A Cluster of Ocular Syphilis Cases – Seattle, Washington, and San Francisco, California, 2014-2015.

October 22, 2015 at 2:01 pm

MMWR Morb Mortal Wkly Rep. 2015 Oct 16 V.64 N.40 P.1150-1.

Woolston S, Cohen SE, Fanfair RN, Lewis SC, Marra CM, Golden MR.

1Department of Medicine, Division of Allergy and Infectious Diseases, University of Washington; 2San Francisco Department of Public Health; 3Division of Infectious Diseases, University of California, San Francisco; 4Division of STD Prevention, National Center for HIV/AIDS, Viral Hepatitis, STD, and TB Prevention, CDC; 5Department of Neurology, University of Washington; 6HIV/STD Control Program, Public Health – Seattle & King County.

Corresponding author: Robyn Neblett Fanfair, 404-639-6044, iyo5@cdc.gov

From December 1, 2014, to January 30, 2015, in King County, Washington, four cases of ocular syphilis, defined as clinical signs or symptoms consistent with ocular disease (e.g., uveitis or vision loss) in a person with laboratory-confirmed syphilis of any stage, were reported.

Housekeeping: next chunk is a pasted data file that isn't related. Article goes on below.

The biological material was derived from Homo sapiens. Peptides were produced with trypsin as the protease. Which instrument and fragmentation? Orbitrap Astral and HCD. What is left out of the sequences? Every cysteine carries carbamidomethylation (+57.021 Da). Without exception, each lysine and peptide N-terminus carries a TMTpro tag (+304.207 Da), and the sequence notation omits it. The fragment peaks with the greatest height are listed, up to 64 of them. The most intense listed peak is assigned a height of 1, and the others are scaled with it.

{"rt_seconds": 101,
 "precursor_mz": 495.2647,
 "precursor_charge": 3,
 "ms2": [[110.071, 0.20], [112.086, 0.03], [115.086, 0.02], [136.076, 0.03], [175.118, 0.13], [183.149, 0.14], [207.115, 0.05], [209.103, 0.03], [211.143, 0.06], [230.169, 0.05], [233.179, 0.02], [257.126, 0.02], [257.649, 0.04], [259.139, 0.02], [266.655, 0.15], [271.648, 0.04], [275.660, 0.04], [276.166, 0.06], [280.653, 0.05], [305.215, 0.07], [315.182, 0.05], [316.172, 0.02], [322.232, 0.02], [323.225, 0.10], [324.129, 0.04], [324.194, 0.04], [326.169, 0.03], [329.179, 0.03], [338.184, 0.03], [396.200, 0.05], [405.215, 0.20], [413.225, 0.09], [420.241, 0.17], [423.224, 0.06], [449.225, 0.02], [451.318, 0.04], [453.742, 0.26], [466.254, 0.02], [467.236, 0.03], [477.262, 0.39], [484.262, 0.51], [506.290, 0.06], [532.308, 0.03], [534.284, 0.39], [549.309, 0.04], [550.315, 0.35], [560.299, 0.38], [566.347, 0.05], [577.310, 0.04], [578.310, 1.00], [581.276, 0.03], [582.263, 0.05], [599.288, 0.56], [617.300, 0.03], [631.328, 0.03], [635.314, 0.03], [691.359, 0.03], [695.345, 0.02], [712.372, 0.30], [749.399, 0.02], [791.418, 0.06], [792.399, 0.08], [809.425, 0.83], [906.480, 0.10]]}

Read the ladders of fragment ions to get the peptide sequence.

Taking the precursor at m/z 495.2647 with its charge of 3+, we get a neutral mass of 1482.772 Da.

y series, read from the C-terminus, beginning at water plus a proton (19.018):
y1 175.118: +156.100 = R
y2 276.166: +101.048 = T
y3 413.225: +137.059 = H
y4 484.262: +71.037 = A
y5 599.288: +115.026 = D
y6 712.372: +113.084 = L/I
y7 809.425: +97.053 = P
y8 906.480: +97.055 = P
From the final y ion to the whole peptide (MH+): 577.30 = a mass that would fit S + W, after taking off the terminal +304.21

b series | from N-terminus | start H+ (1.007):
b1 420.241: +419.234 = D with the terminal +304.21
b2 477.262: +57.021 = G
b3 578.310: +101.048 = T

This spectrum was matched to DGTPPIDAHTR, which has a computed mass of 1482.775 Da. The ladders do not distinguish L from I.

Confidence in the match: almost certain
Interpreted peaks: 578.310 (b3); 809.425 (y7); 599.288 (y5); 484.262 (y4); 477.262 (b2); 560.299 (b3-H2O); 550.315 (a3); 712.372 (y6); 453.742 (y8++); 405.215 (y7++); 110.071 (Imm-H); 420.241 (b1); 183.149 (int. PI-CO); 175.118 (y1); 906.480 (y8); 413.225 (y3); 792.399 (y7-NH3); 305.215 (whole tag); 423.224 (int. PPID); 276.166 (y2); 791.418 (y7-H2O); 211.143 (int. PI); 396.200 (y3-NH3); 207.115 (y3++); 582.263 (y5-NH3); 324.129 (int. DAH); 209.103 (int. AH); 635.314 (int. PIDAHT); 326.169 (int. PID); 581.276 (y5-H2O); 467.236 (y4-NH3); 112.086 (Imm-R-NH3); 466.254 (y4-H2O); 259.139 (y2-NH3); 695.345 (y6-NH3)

All four cases occurred in men who have sex with men (MSM), two of whom were sex partners. Median age of the four patients was 39 years (range = 29–52 years).

Three of the patients were infected with human immunodeficiency virus (HIV). Among the three HIV-infected patients, the median CD4 count was 111 cells/ml, and the median HIV-RNA was 34,740 copies/ml.

All four patients had visual symptoms, including vision loss, flashing lights, and blurry vision.

Ophthalmologic examinations were performed and all four were diagnosed with uveitis. All four patients had positive serum from rapid plasma reagin (RPR) testing (titer range = 1:256–1:4096).

Based on history, one patient had late latent syphilis, and the remaining three received diagnoses of early latent syphilis. The three patients with early latent syphilis had cerebrospinal fluid (CSF) analysis performed; two had positive CSF in venereal disease research laboratory (VDRL) testing.

Three patients received treatment with aqueous crystalline penicillin G for 14 days, and one was treated with 10 days of procaine penicillin and probenecid. All four patients had initial improvement in ocular symptoms after treatment.

However, one patient still had a blind spot in one eye 1 month after treatment, and two patients were considered legally blind after 5 months; the fourth patient was lost to follow-up.



PDF (see p.1150-1)



Entry filed under: Antimicrobianos, Bacterias, Bacteriemias, HIV/SIDA, HIV/SIDA Complicaciones, HIV/SIDA Trastornos Oculares, Infecciones de transmision sexual, Infecciones oftalmológicas, Metodos diagnosticos, REPORTS, Update.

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